The Supreme Court is hearing an activist's petition seeking to lift curbs on communications and movement that have disrupted normal life and essential services in the Himalayan region.
Indian authorities need more time to restore order in Kashmir, a Supreme Court justice said on Tuesday as a security clampdown entered its ninth day since New Delhi revoked the region's special status, triggering protests.
The court is hearing an activist's petition seeking to lift curbs on communications and movement that have disrupted normal life and essential services in the Himalayan region.
Telephone lines and Internet and television networks have been blocked since August 5, when India withdrew Jammu and Kashmir state's right to frame its own laws, and allowed non-residents to buy property there.
Restrictions on movement and assembly, including a ban on gatherings of more than four people, were tightly enforced on Tuesday in the region's main city, Srinagar.
Menaka Guruswamy, a lawyer for the petitioner, said the court should move to restore hospital services and open schools.
The petition also seeks the release of detained political leaders in Kashmir, among more than 300 people held to prevent widespread protests.
The court is expected to rule on the petition in a few days.
Indian troops patrolling the disputed region had allowed some Muslims to walk to mosques to mark the Eid al Adha festival on Monday, and shops had opened briefly on previous days.
But residents of India's only Muslim-majority region were running short of essentials under the near-constant curfew and communications blackout imposed by India after it stripped Kashmir of its autonomy on August 5.
While Kashmiris are often prepared with stocks of essentials, there are concerns that people with chronic illnesses or emergencies are not equipped to handle the blockade.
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Both India and Kashmir administer a portion of Kashmir and claim the entire region in full. In Indian-administered Kashmir, rebels have been fighting against of Indian rule and Kashmiris demand independence.
Witnesses described hundreds of people chanting "We want freedom" and "Go India, go back" during a brief protest Monday after Eid al Adha prayers. The site was contained by security forces who, by many accounts, used force to break up a much bigger protest after Friday prayers. Officials said Monday's protest ended peacefully.
The lockdown is expected to last at least through Thursday, India's independence day. Images shared by news agency ANI showed Indian forces preparing for August 15 in Srinagar.
The Chinese question
Top Indian and Chinese diplomats also met in Beijing on Monday with China's official Xinhua News Agency saying Foreign Minister Wang Yi told Indian Minister of External Affairs Subrahmanyam Jaishankar that China hopes India will "play a constructive role in regional peace and stability."
Xinhua cited Jaishankar as saying India would "abide by the consensus reached with China on maintaining peace in the border and continue to work with China to properly solve the border issue through consultations."
The countries went to war in 1962 over their disputed border and their armed forces engaged in a 10-week standoff in the neighbouring state of Bhutan in 2017.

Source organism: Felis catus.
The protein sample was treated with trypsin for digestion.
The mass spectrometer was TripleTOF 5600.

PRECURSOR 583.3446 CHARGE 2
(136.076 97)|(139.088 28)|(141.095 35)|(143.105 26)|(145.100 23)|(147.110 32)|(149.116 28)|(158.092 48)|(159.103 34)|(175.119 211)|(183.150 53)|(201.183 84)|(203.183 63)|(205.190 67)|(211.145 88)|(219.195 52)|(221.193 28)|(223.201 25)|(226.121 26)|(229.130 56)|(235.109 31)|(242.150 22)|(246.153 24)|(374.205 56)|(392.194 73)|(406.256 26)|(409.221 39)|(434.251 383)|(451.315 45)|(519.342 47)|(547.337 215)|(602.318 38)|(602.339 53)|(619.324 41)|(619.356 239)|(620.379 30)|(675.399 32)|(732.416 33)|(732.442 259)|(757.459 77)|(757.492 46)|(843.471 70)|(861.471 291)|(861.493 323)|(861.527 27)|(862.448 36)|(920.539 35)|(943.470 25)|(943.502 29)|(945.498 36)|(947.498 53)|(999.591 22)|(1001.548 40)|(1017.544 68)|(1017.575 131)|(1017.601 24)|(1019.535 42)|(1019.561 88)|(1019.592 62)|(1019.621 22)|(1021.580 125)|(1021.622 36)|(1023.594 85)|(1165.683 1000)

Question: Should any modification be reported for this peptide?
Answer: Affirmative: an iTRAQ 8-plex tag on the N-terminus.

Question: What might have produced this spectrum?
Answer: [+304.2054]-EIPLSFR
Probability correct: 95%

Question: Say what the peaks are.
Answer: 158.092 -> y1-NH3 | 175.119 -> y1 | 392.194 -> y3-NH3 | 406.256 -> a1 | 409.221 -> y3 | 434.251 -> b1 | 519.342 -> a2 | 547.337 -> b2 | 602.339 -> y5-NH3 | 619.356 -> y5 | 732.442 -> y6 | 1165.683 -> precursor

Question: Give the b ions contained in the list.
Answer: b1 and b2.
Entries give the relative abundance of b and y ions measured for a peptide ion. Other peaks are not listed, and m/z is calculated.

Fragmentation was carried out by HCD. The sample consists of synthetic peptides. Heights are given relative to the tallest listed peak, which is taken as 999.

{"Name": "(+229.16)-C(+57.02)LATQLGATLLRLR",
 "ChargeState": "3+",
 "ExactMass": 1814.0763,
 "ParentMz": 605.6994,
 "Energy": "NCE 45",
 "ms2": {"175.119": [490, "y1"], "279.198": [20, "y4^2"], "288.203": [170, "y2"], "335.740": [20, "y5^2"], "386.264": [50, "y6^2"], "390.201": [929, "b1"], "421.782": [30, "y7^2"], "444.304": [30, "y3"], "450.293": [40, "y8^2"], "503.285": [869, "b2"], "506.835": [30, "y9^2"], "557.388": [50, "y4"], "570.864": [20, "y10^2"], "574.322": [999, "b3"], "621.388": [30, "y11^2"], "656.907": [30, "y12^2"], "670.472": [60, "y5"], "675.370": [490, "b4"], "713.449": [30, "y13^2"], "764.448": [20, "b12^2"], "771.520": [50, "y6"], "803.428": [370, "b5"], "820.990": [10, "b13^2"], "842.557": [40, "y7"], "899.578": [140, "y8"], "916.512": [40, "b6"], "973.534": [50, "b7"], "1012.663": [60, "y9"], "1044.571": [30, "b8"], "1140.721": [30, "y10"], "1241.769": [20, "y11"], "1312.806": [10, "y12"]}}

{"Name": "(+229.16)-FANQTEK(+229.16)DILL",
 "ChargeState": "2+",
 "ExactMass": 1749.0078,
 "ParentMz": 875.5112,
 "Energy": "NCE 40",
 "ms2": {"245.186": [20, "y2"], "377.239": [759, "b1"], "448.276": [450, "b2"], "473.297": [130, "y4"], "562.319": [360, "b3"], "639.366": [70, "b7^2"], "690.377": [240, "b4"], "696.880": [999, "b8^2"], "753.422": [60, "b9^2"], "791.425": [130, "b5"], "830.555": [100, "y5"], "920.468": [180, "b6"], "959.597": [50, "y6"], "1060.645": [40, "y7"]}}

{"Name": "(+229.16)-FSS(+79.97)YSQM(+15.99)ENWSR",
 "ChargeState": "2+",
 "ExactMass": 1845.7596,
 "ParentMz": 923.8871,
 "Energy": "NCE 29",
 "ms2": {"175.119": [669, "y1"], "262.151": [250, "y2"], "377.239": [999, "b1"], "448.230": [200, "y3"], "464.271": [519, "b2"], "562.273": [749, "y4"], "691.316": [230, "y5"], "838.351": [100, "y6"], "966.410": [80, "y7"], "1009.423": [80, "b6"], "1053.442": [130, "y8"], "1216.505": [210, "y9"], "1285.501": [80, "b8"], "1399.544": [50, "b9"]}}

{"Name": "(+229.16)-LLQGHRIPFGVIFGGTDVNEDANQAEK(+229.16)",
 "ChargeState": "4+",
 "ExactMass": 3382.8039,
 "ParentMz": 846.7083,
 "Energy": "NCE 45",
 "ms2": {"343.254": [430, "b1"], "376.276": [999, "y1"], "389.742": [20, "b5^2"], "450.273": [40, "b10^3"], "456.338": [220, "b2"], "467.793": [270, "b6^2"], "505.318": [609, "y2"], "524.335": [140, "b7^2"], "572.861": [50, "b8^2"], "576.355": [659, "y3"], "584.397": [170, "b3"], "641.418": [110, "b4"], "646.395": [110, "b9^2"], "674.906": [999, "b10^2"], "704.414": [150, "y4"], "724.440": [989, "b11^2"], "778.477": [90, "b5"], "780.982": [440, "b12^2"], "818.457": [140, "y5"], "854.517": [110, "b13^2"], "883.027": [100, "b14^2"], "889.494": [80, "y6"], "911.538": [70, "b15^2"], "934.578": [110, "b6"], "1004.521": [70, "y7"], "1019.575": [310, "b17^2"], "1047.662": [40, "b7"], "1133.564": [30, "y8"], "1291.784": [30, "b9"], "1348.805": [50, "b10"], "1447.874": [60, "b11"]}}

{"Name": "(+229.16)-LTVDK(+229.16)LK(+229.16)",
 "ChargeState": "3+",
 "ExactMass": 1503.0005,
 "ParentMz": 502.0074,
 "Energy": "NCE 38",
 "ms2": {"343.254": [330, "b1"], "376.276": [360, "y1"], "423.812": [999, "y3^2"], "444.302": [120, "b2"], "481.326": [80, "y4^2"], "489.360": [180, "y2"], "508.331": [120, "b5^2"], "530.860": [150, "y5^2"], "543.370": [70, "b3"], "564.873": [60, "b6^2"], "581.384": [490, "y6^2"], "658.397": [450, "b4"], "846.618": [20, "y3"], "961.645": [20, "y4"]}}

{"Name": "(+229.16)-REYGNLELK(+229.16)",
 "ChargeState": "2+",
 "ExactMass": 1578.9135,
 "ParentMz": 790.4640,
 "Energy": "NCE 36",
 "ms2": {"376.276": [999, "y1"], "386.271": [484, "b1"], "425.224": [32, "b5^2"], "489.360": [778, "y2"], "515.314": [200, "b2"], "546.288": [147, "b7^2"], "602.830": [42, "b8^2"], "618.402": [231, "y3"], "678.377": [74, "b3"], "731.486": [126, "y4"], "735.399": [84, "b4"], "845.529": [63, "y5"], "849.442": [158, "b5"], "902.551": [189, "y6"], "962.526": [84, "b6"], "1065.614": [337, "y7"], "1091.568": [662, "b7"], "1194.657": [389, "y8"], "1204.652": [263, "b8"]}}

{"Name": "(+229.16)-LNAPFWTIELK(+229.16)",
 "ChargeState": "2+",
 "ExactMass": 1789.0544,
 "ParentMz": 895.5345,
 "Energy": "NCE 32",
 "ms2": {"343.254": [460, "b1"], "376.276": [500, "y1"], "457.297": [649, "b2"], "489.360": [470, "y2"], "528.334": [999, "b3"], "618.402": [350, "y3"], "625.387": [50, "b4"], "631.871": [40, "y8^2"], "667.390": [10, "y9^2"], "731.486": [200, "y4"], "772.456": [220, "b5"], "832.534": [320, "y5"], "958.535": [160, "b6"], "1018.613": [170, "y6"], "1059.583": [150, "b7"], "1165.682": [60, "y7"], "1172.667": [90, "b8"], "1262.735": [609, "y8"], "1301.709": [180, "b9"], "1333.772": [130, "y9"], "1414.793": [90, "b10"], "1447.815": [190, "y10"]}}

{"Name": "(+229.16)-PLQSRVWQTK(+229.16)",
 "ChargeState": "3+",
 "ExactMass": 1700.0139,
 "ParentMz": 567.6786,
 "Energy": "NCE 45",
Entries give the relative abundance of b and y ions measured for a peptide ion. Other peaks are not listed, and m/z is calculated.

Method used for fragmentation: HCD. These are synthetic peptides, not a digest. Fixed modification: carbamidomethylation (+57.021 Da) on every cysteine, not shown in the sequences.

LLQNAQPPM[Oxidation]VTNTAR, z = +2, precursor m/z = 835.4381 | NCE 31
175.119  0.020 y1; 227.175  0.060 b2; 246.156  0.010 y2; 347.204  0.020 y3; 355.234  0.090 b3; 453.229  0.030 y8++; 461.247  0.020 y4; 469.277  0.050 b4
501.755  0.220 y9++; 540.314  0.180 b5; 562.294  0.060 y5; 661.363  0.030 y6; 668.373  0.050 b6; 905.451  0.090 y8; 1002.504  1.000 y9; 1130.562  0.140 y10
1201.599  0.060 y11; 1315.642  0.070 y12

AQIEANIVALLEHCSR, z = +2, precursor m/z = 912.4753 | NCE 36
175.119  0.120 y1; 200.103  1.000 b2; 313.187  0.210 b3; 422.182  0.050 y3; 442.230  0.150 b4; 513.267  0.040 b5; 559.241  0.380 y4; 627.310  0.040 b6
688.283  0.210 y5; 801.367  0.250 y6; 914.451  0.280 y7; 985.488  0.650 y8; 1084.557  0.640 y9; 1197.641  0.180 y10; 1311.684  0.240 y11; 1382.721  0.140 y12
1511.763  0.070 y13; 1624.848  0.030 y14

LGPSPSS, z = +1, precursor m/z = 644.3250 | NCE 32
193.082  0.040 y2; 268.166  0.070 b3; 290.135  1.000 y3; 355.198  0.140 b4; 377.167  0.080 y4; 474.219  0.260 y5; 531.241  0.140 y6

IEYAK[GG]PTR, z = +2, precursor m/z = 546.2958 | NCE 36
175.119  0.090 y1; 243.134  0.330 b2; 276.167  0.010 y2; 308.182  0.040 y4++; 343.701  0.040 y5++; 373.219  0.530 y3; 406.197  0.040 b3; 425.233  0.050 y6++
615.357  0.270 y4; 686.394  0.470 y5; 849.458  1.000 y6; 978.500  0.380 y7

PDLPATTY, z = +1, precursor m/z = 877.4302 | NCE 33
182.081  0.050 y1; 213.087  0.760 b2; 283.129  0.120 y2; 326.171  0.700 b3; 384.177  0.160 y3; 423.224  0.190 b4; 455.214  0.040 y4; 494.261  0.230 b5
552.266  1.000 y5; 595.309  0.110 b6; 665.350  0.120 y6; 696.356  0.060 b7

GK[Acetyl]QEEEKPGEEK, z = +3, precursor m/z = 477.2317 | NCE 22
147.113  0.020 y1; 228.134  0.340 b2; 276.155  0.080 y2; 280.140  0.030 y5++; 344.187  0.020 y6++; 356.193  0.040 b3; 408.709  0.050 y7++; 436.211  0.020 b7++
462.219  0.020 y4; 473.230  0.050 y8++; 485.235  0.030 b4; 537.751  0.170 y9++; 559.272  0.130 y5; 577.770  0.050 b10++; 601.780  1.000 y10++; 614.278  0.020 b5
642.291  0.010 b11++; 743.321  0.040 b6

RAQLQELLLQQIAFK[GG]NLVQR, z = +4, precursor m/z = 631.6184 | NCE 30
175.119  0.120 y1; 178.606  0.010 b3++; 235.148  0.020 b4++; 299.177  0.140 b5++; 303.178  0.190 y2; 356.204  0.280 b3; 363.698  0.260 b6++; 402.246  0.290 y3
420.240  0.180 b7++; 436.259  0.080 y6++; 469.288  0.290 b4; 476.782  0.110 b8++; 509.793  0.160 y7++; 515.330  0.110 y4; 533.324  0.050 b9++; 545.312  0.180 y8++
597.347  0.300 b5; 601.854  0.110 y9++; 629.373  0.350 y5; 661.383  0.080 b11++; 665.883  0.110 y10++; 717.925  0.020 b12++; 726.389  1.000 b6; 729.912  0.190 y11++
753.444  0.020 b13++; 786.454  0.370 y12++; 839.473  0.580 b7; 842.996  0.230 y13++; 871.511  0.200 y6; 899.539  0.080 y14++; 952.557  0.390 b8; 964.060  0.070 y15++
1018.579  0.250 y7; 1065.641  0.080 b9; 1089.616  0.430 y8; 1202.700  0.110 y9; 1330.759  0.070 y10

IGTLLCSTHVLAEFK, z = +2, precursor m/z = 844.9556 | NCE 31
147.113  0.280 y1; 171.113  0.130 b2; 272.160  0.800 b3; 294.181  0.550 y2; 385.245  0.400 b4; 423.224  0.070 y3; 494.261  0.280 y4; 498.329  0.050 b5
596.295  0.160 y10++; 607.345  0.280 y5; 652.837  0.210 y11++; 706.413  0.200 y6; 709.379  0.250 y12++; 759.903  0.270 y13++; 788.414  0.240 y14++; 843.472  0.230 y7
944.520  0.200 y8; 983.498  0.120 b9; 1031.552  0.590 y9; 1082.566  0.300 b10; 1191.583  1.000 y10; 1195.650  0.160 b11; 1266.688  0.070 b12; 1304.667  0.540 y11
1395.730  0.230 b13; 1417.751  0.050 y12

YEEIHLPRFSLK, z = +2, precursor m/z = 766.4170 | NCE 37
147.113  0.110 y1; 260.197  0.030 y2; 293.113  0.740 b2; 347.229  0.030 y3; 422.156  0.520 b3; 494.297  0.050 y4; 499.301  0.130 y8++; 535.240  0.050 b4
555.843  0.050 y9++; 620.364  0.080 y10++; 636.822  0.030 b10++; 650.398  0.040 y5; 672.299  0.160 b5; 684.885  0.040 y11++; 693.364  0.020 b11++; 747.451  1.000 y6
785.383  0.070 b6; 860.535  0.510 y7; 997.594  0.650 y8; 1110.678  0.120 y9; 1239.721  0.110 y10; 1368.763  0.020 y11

Redrawing Kashmir's map
China claims some 90,000 square kilometres (35,000 square miles) of territory in India's northeast, while India says China occupies 38,000 square kilometres (15,000 square miles) of its territory in the Aksai Chin plateau in the western Himalayas, including the Ladakh region, which New Delhi this month made into a territory separate from the rest of India-administered Kashmir.
The visit to China by the Indian foreign minister came shortly after that by his counterpart from Pakistan.
Pakistan sought Chinese support in opening a United Nations inquiry into India's revocation of Article 370.
Kashmiris fear India's moves to bring the region under greater control will alter its demographics and cultural identity.
India's Prime Minister Narendra Modi said its decisions to downgrade Kashmir from statehood to a territory would free it from "terrorism".
A torrent of online posts by men from across India who expressed enthusiasm about marrying "fair-skinned" women from Kashmir erupted after the sudden removal of the disputed region's constitutional autonomy made it more appealing to do so.
Supporters of Modi and his Hindu nationalist Bharatiya Janata party had flooded social media with jubilant posts after the change.
Adding to those voices on Wednesday was a BJP lawmaker, Vikram Saini, seen urging party workers to marry "Kashmiri girls" in a video clip.
"We can get the bachelors among our party workers married there now, there is no problem," Saini, standing in front of a Modi poster at a rally in northern India, added. "Our Muslim party workers should be happy, now they can go and marry fair-skinned Kashmiri girls."
Anti-India sentiment runs deep in Kashmir where rebels have been fighting New Delhi's rule for decades. Most Kashmiris want either independence or a merger with Pakistan.
Some 70,000 people have died in clashes between militants and civilian protesters and Indian security forces since 1989.
India and Pakistan fought two wars over Kashmir. The first one ended in 1948 with the region divided between them and a promise of a UN-sponsored referendum on its future. It has never been held.
Islamabad has denounced the changes as illegal and in response has downgraded its diplomatic ties with New Delhi, expelled the Indian ambassador and suspended trade and train services with India.